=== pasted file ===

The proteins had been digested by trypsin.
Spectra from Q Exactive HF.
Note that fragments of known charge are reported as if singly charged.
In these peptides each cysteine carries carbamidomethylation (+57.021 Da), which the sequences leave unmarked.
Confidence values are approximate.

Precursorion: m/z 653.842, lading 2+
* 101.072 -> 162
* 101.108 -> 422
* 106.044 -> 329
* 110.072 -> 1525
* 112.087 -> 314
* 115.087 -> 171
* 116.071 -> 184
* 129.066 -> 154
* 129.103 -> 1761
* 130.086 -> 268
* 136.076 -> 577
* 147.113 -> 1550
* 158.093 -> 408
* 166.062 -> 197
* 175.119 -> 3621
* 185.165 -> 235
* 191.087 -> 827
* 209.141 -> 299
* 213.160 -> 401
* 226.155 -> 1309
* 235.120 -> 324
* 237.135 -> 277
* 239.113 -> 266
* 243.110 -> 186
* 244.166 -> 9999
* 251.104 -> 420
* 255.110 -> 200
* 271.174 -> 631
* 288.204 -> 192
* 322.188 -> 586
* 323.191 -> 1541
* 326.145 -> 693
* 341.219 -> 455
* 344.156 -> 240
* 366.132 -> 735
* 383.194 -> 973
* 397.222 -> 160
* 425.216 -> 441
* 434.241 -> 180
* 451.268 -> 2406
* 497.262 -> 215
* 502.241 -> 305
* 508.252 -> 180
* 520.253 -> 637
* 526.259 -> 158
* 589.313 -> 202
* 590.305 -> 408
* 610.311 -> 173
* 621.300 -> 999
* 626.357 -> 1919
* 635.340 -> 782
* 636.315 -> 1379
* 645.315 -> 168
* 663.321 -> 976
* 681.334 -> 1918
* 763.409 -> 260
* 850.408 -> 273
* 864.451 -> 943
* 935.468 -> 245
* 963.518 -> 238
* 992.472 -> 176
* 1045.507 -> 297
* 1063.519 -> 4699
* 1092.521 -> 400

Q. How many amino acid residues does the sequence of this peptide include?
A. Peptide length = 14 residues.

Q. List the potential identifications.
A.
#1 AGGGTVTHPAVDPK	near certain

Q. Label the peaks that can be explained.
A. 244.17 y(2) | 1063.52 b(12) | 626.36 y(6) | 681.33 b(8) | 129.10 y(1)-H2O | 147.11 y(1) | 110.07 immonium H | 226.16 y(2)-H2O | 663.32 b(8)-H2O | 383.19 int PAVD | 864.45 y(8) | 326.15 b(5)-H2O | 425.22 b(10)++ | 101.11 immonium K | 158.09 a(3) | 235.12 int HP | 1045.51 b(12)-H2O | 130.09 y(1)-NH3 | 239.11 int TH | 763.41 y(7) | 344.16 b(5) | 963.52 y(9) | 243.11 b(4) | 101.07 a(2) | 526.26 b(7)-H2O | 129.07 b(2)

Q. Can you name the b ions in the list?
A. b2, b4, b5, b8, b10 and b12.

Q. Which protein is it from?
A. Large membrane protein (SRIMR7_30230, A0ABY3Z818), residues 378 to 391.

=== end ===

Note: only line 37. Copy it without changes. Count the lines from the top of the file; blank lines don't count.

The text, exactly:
* 323.191 -> 1541